When I first saw Kang Chunhui’s work, I didn’t want to classify her into contemporary ink painting. Behind the soft and elegant brushwork, Kang Chunhui’s understanding of tradition and contemporary thinking are flooded.
Among all the existing grottoes in China, the first large grotto in the west, with the earliest excavation time and the longest duration, is located in the west of Kuqa County on the northern edge of the Taklimakan Desert. It is the Kizil Thousand Buddha Caves. Ten thousand beautiful murals are famous. In addition to religious content, the murals also show many aspects such as farming, hunting, business travel, music, dance, and ethnic features. It represents the profound artistic conception beauty, strong infection beauty, real life beauty, vivid image beauty, perfect harmony beauty, and profound mysterious beauty of Qiuci grotto art. The study of grotto murals from an early age allowed Kang Chunhui to cultivate her unique aesthetic and insights that are different from most traditional Chinese ink paintings.
At the peak of the domestic “new ink and wash” period, Kang Chunhui studied overseas and failed to catch up with this climax. But after returning to China, Kang Chunhui’s distinctive painting style and subject matter quickly attracted the attention of many people. In the Chinese contemporary art market where “new ink and wash” is beginning to ebb, her work has grown against the trend, and Amy Lee Gallery, Today Art Museum, and Daqian Contemporary Art Center all have solo exhibitions for her. In her works, the pigments used gradually deviated from the traditional ink colors and turned into mineral pigments mastered in mural research.
For example, Kang Chunhui’s recent work “Things and Clouds” series, its colors are mainly derived from Kizil murals. The contrasting colors in the murals have become more and more quiet and absurd in the thousands of years of elegance.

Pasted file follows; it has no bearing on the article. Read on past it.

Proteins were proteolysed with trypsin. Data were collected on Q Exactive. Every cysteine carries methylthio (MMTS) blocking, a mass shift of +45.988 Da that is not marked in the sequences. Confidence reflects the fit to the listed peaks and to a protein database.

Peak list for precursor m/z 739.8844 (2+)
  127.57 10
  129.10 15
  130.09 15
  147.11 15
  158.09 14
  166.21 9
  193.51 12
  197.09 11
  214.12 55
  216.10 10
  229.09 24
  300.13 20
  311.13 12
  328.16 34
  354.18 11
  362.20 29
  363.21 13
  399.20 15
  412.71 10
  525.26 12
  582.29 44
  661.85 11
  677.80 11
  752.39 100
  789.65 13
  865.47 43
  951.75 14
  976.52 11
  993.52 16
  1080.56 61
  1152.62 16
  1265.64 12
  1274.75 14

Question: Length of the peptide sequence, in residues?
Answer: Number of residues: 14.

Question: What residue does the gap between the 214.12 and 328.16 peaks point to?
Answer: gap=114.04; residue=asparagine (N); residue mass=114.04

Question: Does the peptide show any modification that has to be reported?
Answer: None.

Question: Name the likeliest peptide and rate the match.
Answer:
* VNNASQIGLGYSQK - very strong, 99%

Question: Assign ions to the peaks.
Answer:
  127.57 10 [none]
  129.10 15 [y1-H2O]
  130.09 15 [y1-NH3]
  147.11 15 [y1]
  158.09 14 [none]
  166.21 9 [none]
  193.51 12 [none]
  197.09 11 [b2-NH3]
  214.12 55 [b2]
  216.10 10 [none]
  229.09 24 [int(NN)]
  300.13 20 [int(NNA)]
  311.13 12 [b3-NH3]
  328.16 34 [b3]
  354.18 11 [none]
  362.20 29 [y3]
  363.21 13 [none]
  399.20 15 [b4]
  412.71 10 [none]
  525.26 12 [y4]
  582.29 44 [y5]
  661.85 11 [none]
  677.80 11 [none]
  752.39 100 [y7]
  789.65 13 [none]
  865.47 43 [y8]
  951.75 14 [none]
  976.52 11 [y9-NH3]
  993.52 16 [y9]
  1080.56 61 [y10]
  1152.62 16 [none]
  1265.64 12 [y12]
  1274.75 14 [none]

This work chose Laocoon, a group of statues in late Greece, as its creation powder, to express pure tranquility. Therefore, the theatrical characters are removed from the paintings, and only the snake that entangles Laocon is kept in the picture. This is an irresistible helplessness to nature and reflects the will of life. The light and shadow floating around are like the separation and recombination of everything in the world. The snake in the painting part is originally symbolic and symbolic. The serpentine shape is interspersed with plant rhizomes, mountains and rivers, and blood meridians, which conduct information and energy in everything.
And the root here does not only refer to the roots of plants, it is closer to the “everything has its roots” in “Zhuangzi Zaiyou”. It appears in the form of visible rhizomes, blood vessels, rivers, lightning, or invisible meridians, which transmit energy in all time and space.
Only by presenting contemporary art thinking with the techniques mastered from tradition can Chinese unique contemporary art be bred, and this is what the “above time” art space has always pursued.
Born in Urumqi in 1982, Her ancestral home is Handan. She studied Western civilization and painting with her father since childhood. She once sorted and copied Kizil murals at the Qiuci Mural Research Institute. In 2010, he graduated from Seoul National University College of Art and Design with a master’s degree in fine arts.